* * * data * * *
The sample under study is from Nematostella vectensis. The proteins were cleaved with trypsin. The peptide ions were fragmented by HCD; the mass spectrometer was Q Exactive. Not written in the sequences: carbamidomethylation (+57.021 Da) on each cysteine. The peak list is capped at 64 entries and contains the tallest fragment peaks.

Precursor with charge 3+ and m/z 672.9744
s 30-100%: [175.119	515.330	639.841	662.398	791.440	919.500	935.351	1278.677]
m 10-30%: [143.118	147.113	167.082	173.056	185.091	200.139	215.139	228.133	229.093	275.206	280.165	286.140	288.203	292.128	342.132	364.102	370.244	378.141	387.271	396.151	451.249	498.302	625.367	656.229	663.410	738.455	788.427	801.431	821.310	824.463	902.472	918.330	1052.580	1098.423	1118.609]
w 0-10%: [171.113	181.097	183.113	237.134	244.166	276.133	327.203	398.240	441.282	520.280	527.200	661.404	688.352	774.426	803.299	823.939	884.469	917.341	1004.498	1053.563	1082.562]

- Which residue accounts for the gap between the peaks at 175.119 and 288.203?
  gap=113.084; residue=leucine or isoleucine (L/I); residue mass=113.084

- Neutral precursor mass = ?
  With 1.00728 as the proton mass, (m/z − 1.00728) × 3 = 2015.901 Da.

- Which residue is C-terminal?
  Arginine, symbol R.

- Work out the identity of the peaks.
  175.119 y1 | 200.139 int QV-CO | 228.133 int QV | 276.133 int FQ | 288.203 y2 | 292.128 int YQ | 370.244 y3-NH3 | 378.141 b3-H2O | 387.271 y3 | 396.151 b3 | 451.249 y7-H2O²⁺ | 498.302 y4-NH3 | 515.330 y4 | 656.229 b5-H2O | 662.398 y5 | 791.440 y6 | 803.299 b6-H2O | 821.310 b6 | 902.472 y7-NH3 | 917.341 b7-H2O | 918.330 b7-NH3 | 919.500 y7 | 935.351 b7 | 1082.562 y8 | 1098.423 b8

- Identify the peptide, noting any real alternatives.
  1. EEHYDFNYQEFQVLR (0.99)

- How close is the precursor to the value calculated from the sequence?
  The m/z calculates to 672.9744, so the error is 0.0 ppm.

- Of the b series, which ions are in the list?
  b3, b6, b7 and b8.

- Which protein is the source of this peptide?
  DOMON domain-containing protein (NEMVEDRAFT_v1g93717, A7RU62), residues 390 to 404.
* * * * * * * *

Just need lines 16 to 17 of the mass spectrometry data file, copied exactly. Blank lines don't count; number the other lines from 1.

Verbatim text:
- How close is the precursor to the value calculated from the sequence?
  The m/z calculates to 672.9744, so the error is 0.0 ppm.